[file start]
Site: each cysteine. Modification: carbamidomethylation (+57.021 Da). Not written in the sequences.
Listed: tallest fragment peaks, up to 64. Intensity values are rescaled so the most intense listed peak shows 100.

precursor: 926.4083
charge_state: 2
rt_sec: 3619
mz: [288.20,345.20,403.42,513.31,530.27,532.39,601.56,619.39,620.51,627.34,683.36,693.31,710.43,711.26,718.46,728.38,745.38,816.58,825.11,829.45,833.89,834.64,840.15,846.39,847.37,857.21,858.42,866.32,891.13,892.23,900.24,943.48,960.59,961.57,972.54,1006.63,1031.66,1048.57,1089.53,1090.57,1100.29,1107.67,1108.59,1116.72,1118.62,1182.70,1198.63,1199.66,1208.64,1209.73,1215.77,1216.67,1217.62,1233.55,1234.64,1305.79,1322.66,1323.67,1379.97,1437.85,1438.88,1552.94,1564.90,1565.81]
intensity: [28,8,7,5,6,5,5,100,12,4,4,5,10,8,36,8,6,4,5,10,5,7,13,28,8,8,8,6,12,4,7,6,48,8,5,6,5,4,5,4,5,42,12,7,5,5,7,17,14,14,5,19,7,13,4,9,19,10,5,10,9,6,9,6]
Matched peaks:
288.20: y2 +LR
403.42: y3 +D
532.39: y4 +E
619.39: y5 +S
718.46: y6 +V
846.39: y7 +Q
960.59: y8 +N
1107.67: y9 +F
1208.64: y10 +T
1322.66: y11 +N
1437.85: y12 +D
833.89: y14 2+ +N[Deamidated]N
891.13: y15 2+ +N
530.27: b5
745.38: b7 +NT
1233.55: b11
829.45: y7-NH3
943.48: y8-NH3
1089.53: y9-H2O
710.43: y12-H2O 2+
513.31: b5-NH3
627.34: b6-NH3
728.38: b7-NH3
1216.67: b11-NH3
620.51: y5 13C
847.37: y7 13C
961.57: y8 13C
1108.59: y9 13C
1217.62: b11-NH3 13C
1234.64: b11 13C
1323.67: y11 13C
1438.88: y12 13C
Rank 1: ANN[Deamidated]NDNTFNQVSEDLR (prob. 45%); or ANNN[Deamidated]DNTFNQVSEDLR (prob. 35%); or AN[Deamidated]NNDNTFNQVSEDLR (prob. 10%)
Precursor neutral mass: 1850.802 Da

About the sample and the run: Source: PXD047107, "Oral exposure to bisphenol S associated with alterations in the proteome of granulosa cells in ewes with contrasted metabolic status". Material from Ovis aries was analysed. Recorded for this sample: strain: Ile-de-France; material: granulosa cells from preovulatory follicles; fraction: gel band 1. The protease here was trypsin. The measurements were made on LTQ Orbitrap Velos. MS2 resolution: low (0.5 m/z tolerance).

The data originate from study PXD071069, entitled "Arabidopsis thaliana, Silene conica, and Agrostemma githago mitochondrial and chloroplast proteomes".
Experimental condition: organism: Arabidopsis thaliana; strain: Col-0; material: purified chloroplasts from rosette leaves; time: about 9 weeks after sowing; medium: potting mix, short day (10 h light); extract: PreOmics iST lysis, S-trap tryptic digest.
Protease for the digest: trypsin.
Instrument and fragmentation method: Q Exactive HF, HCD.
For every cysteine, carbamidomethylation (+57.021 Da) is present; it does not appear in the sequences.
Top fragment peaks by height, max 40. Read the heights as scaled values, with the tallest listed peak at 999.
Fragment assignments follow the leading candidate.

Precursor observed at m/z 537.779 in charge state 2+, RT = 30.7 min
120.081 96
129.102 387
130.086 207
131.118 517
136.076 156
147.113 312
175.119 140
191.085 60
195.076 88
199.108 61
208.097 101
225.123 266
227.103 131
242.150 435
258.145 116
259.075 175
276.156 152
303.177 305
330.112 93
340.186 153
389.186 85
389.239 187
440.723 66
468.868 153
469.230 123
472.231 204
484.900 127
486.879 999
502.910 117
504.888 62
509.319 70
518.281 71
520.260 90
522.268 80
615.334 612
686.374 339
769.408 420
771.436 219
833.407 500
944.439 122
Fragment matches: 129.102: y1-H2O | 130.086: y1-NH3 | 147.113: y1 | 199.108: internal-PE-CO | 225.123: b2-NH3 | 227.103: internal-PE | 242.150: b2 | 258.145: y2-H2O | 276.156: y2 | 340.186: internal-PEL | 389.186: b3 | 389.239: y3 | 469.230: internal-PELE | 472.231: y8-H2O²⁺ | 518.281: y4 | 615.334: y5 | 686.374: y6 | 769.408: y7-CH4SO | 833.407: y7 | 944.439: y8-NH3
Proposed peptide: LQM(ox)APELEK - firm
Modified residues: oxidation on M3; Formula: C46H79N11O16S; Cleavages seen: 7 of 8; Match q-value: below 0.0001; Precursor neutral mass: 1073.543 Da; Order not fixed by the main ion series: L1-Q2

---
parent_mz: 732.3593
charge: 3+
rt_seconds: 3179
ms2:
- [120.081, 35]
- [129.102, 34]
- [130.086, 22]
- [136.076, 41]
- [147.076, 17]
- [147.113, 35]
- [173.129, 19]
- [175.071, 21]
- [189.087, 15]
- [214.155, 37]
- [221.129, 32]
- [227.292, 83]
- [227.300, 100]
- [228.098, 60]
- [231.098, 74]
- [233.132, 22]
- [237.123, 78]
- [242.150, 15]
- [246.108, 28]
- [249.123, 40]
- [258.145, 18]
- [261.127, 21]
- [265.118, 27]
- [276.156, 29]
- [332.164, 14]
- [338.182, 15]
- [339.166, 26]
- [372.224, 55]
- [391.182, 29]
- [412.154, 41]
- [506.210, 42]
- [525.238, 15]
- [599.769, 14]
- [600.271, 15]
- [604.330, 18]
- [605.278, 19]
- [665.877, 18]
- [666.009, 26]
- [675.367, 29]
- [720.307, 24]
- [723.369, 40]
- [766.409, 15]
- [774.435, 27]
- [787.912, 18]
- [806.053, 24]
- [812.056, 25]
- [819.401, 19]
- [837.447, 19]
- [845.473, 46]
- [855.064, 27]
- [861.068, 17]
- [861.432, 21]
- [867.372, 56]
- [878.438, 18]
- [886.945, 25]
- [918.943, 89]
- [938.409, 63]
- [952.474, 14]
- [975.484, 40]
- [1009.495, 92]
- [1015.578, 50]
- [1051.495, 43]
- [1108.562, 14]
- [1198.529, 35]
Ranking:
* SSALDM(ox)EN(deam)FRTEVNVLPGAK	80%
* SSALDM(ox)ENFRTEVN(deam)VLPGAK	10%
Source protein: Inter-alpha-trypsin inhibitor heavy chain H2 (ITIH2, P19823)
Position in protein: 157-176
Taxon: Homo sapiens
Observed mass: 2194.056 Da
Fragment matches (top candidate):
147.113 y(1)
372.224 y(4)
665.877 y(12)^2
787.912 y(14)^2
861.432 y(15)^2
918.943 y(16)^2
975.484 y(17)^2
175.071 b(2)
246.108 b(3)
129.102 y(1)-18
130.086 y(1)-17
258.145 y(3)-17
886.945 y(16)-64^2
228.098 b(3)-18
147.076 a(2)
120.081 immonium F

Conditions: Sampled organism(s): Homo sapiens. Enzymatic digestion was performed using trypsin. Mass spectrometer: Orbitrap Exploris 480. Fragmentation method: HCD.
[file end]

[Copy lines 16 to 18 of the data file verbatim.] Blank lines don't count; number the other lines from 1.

1107.67: y9 +F
1208.64: y10 +T
1322.66: y11 +N